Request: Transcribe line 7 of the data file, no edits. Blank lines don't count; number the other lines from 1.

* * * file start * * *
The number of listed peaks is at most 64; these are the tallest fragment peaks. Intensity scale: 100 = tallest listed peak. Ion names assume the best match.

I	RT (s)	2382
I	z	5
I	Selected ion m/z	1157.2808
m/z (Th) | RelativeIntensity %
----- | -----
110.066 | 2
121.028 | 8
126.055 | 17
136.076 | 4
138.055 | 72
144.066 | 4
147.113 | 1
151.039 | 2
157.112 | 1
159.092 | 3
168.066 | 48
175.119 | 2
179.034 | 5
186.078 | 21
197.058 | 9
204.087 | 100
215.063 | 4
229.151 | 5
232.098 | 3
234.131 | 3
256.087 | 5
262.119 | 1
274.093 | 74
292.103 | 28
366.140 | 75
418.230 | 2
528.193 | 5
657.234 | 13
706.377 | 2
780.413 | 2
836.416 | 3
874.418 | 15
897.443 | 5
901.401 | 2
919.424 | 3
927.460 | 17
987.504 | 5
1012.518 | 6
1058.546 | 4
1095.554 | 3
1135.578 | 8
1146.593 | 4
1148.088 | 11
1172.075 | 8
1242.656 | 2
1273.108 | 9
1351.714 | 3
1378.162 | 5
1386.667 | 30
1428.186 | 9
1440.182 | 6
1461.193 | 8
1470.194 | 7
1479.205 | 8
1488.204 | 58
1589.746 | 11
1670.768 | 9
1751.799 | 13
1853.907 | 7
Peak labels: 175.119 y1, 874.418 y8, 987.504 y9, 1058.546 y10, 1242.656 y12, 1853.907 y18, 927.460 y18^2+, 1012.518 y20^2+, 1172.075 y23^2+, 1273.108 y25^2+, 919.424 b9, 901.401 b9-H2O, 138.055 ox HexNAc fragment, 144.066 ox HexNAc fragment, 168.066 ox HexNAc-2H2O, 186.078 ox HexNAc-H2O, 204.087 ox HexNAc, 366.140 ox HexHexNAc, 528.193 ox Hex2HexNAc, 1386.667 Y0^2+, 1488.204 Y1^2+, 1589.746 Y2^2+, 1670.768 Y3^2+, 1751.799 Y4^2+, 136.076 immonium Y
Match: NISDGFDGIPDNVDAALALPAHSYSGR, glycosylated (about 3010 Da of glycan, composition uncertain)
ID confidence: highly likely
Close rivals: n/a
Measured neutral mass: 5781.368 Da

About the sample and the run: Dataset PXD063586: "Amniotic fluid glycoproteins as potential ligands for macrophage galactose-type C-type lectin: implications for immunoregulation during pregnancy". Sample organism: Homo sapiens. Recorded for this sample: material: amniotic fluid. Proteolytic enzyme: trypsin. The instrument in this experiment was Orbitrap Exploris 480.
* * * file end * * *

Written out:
110.066 | 2